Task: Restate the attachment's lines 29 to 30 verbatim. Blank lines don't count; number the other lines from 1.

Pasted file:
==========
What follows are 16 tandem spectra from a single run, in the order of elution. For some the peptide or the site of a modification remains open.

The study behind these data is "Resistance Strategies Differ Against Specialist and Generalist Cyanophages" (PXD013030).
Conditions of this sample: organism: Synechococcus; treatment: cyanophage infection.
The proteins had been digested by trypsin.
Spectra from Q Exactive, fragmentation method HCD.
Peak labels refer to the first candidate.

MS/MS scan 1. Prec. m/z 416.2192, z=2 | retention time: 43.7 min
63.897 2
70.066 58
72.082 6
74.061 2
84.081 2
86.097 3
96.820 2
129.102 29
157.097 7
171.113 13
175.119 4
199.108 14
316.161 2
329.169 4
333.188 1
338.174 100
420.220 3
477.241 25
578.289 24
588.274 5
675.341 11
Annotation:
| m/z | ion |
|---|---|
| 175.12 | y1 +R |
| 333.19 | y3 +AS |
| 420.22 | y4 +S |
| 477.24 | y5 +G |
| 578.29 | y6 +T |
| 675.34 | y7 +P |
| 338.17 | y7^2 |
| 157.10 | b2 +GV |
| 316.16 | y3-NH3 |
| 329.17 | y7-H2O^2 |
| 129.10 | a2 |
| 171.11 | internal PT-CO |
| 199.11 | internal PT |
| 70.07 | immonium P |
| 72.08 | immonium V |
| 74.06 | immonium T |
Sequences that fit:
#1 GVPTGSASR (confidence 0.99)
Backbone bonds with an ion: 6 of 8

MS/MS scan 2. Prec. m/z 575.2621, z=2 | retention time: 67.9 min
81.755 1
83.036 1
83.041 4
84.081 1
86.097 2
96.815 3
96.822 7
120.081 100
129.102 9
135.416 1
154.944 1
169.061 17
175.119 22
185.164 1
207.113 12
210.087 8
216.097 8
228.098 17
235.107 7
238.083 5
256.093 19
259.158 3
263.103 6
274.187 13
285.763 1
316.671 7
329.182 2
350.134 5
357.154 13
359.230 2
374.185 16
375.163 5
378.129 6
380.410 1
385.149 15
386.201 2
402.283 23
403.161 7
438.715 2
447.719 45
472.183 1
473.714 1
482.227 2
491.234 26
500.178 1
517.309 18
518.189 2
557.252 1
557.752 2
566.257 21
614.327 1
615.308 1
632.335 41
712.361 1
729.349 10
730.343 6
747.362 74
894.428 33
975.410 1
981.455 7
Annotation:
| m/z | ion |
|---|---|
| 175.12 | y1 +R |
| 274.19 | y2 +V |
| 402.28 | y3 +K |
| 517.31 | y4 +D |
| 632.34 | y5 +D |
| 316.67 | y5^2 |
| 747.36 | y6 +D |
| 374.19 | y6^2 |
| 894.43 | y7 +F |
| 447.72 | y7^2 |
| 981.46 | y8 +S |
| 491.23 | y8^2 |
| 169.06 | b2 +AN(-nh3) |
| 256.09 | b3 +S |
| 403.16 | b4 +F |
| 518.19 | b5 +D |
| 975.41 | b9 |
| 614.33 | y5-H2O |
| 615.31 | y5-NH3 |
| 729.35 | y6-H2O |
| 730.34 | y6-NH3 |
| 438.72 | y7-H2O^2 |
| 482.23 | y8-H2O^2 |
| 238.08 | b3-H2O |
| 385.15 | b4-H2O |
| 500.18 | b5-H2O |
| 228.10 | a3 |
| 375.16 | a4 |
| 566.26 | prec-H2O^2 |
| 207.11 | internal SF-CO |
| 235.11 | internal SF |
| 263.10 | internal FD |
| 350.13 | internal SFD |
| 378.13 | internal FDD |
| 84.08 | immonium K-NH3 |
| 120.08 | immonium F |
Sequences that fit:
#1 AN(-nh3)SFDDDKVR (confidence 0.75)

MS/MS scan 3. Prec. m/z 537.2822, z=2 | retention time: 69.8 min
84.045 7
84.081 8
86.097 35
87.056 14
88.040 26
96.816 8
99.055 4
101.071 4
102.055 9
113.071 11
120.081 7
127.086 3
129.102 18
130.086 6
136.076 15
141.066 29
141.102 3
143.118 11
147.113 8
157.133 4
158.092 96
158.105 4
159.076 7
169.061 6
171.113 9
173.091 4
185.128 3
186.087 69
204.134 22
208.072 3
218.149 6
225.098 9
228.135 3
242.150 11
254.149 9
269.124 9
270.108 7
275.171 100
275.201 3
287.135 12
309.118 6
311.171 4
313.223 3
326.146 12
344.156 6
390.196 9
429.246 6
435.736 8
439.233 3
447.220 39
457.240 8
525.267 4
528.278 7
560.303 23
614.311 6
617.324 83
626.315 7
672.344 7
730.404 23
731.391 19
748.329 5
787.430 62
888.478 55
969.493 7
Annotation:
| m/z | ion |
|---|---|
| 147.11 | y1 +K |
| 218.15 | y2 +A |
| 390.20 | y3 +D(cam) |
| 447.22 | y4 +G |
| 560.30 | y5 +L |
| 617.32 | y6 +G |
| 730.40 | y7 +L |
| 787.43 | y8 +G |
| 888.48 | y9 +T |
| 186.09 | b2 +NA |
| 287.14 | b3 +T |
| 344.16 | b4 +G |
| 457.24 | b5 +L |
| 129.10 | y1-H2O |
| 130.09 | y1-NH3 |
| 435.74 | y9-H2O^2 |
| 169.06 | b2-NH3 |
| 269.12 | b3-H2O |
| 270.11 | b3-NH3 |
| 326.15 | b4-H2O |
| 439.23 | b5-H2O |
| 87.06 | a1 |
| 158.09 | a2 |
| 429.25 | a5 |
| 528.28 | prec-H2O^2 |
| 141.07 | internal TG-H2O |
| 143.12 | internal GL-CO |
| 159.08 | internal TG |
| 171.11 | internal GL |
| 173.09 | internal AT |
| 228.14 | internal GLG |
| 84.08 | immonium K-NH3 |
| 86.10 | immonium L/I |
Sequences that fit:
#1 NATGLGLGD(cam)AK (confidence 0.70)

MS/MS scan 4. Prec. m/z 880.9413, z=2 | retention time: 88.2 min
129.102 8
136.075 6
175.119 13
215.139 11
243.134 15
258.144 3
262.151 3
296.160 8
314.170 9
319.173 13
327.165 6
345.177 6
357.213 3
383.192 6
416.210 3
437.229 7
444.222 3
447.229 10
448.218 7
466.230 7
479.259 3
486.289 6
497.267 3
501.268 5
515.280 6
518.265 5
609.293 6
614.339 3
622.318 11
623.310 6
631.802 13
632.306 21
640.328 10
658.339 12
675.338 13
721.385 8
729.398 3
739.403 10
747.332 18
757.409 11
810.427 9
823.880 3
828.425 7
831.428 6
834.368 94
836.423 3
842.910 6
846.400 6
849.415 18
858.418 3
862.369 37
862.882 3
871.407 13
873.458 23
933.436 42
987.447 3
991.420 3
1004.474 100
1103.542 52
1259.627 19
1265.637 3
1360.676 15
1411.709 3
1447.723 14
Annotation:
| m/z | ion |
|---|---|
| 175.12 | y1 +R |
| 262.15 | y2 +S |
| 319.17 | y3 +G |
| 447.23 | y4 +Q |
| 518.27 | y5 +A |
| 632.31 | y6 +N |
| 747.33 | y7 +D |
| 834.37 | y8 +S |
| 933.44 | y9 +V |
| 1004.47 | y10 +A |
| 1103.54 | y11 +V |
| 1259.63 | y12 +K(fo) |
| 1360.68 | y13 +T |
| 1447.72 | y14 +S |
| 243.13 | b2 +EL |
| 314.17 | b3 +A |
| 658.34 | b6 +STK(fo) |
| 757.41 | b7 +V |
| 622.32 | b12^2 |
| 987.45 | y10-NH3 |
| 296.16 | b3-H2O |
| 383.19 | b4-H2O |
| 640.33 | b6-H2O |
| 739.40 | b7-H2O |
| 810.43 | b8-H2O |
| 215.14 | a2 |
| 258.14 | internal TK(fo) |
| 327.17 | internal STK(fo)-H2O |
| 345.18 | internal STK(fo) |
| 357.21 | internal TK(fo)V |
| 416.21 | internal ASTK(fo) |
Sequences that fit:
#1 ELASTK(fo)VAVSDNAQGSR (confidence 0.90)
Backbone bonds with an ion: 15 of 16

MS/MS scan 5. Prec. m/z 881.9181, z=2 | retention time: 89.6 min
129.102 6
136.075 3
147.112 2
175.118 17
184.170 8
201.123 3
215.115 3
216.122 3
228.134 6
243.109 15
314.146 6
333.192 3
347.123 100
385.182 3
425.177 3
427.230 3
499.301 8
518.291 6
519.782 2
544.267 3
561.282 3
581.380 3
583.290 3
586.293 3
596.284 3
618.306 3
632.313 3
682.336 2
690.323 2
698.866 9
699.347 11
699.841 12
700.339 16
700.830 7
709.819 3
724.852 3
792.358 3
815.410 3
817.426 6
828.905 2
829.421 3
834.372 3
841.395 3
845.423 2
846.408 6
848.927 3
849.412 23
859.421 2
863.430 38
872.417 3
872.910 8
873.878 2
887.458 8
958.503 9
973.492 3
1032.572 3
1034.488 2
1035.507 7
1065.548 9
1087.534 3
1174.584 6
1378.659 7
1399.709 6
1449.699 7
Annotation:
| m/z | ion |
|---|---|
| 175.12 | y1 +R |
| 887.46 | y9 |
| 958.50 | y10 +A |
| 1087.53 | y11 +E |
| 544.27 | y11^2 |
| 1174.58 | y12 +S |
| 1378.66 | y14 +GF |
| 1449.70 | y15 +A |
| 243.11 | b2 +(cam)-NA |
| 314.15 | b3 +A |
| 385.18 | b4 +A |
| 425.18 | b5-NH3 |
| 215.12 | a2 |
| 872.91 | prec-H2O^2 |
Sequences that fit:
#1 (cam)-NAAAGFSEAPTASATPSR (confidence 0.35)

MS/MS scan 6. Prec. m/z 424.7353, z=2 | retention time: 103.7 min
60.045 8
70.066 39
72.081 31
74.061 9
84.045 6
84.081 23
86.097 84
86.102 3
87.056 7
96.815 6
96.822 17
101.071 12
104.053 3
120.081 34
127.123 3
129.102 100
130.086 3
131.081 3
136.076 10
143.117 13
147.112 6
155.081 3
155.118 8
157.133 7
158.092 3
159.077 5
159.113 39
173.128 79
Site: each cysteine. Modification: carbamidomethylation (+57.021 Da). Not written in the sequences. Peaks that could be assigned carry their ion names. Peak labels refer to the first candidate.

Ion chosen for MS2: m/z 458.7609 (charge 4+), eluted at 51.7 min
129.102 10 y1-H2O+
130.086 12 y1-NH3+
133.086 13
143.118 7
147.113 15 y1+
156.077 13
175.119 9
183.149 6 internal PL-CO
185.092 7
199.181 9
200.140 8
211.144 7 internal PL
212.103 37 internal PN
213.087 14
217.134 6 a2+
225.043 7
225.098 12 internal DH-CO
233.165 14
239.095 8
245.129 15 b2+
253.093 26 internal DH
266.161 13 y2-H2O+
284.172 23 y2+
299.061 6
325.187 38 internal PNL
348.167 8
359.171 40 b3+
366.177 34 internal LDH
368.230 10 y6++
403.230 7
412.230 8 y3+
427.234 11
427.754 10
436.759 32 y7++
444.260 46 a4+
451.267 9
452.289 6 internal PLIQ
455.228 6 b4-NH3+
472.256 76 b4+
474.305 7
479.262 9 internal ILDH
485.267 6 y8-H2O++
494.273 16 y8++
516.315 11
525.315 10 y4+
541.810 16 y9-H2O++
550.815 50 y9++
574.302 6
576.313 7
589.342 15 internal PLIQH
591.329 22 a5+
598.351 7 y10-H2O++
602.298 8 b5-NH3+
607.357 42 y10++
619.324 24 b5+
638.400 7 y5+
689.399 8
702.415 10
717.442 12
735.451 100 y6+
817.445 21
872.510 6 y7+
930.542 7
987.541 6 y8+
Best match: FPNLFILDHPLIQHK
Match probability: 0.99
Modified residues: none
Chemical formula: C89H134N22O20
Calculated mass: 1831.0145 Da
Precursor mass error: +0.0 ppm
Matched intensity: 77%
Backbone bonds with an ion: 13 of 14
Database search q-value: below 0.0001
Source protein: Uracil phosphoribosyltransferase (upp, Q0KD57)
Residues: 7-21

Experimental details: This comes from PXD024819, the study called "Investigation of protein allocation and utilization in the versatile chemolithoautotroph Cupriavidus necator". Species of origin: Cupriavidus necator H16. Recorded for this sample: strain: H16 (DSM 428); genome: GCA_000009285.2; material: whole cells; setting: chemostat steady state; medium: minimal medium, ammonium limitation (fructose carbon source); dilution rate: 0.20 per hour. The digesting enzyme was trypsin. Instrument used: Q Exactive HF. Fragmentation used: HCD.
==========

Annotation:
| m/z | ion |